What exactly is a kidney worth?7/13/2016
What exactly is a kidney worth? It depends, doesn’t it? If it is 7 a.m. and your left eye refuses to open to the world and you have to be at work by 8, a coffee, for example, seems worth quite a bit. Right? Or that slice of pizza at lunch? Before you say it’s not worth much, does it have Graziano’s sausage on it and Iowa-fresh tomatoes? See, it makes a difference. And that 15th pair of open-toed heels? Well maybe, just maybe, they are the shoes that will boost your self-confidence, that will get you the new job, that will pay for the new BMW, that requires a stop at the gas station, that results in you buying a lottery ticket, that ends up with you winning six million dollars. See, it’s a tricky business this valuation thing.
But still, what exactly is a kidney worth? Especially when you’re on dialysis twice a week and both your kidneys have failed and the replacement kidney, a wonderful gift from your cousin, has gone south also. What’s a new kidney worth to you now?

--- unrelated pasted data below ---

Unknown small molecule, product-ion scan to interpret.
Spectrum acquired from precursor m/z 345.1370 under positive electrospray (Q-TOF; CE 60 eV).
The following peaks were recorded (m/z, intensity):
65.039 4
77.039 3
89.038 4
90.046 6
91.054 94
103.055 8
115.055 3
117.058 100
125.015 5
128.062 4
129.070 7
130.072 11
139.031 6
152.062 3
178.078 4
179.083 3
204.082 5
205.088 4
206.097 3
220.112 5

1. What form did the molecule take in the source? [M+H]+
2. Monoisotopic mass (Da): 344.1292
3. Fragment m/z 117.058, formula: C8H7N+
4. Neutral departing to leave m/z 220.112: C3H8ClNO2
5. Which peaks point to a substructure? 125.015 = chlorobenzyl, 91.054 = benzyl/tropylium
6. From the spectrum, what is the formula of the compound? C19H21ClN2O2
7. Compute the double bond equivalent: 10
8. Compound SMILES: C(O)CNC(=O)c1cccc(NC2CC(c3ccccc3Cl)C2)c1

“Jaime and I for 16 years did not like each other. We were complete polar opposites. She is not a musician; I am not an athlete. Different friends, different crowds, completely different interests.”
Tim Robinson grins at me, all the way over to where I am in Holland, large on my computer screen. Thirty-four years old. A kindergarten teacher at Capitol View in Des Moines. Young, vibrant, bursting with life. The person you want teaching your child. This is a good man doing good things.
“As adults, we discovered that we had each other. She is amazing. I’ve always looked up to Jaime, and she’s two years younger than me. She is considerably brighter and more intelligent. I made my parents proud, but I had to work to get halfway decent grades. Jaime could be anyone. She chose working with kids.”
“Tim and I are similar in some ways and very different in other ways. I’d say we have a realistic relationship. If someone is going to call him out in my family, it would be me. Same with him. We have a mutual respect. We both work with kids. We share that passion.”